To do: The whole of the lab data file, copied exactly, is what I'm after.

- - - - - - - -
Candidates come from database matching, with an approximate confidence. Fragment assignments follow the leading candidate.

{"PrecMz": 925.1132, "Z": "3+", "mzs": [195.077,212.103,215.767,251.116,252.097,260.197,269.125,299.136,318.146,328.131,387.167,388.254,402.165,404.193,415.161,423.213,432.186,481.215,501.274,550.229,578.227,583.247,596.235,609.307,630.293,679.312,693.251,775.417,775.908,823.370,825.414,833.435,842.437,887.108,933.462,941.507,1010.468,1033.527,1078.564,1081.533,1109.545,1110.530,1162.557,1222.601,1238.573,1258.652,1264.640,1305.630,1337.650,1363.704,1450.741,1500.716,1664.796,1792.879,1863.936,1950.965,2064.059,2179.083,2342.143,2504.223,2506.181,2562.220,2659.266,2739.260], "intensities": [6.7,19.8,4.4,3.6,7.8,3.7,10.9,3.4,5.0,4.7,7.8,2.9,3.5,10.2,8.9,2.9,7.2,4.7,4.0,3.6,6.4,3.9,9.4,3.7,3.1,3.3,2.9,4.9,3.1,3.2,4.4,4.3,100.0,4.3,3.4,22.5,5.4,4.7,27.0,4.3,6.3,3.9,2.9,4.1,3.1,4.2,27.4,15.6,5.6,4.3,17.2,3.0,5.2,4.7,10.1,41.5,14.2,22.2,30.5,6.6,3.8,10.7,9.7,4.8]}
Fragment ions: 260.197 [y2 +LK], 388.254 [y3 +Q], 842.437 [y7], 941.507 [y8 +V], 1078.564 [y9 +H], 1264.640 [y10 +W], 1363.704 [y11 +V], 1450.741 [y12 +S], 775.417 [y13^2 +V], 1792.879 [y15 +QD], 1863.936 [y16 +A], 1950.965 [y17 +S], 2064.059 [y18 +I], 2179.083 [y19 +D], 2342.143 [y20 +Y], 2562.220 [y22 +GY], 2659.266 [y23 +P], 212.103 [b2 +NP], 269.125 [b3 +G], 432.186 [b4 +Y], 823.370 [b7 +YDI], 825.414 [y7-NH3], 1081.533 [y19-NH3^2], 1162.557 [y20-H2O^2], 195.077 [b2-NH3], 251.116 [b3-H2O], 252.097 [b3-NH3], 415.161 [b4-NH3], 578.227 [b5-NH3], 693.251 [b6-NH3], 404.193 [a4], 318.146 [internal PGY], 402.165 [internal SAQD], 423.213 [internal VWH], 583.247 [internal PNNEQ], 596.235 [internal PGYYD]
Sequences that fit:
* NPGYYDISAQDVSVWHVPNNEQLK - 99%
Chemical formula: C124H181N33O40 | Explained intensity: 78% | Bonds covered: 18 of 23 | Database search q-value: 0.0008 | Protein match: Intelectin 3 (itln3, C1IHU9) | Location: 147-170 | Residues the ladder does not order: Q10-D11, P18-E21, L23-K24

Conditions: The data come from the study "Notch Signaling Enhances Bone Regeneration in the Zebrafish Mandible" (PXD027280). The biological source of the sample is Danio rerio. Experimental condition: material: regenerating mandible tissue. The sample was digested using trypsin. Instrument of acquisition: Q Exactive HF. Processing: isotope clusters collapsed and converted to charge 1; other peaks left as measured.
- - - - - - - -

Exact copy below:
Candidates come from database matching, with an approximate confidence. Fragment assignments follow the leading candidate.

{"PrecMz": 925.1132, "Z": "3+", "mzs": [195.077,212.103,215.767,251.116,252.097,260.197,269.125,299.136,318.146,328.131,387.167,388.254,402.165,404.193,415.161,423.213,432.186,481.215,501.274,550.229,578.227,583.247,596.235,609.307,630.293,679.312,693.251,775.417,775.908,823.370,825.414,833.435,842.437,887.108,933.462,941.507,1010.468,1033.527,1078.564,1081.533,1109.545,1110.530,1162.557,1222.601,1238.573,1258.652,1264.640,1305.630,1337.650,1363.704,1450.741,1500.716,1664.796,1792.879,1863.936,1950.965,2064.059,2179.083,2342.143,2504.223,2506.181,2562.220,2659.266,2739.260], "intensities": [6.7,19.8,4.4,3.6,7.8,3.7,10.9,3.4,5.0,4.7,7.8,2.9,3.5,10.2,8.9,2.9,7.2,4.7,4.0,3.6,6.4,3.9,9.4,3.7,3.1,3.3,2.9,4.9,3.1,3.2,4.4,4.3,100.0,4.3,3.4,22.5,5.4,4.7,27.0,4.3,6.3,3.9,2.9,4.1,3.1,4.2,27.4,15.6,5.6,4.3,17.2,3.0,5.2,4.7,10.1,41.5,14.2,22.2,30.5,6.6,3.8,10.7,9.7,4.8]}
Fragment ions: 260.197 [y2 +LK], 388.254 [y3 +Q], 842.437 [y7], 941.507 [y8 +V], 1078.564 [y9 +H], 1264.640 [y10 +W], 1363.704 [y11 +V], 1450.741 [y12 +S], 775.417 [y13^2 +V], 1792.879 [y15 +QD], 1863.936 [y16 +A], 1950.965 [y17 +S], 2064.059 [y18 +I], 2179.083 [y19 +D], 2342.143 [y20 +Y], 2562.220 [y22 +GY], 2659.266 [y23 +P], 212.103 [b2 +NP], 269.125 [b3 +G], 432.186 [b4 +Y], 823.370 [b7 +YDI], 825.414 [y7-NH3], 1081.533 [y19-NH3^2], 1162.557 [y20-H2O^2], 195.077 [b2-NH3], 251.116 [b3-H2O], 252.097 [b3-NH3], 415.161 [b4-NH3], 578.227 [b5-NH3], 693.251 [b6-NH3], 404.193 [a4], 318.146 [internal PGY], 402.165 [internal SAQD], 423.213 [internal VWH], 583.247 [internal PNNEQ], 596.235 [internal PGYYD]
Sequences that fit:
* NPGYYDISAQDVSVWHVPNNEQLK - 99%
Chemical formula: C124H181N33O40 | Explained intensity: 78% | Bonds covered: 18 of 23 | Database search q-value: 0.0008 | Protein match: Intelectin 3 (itln3, C1IHU9) | Location: 147-170 | Residues the ladder does not order: Q10-D11, P18-E21, L23-K24

Conditions: The data come from the study "Notch Signaling Enhances Bone Regeneration in the Zebrafish Mandible" (PXD027280). The biological source of the sample is Danio rerio. Experimental condition: material: regenerating mandible tissue. The sample was digested using trypsin. Instrument of acquisition: Q Exactive HF. Processing: isotope clusters collapsed and converted to charge 1; other peaks left as measured.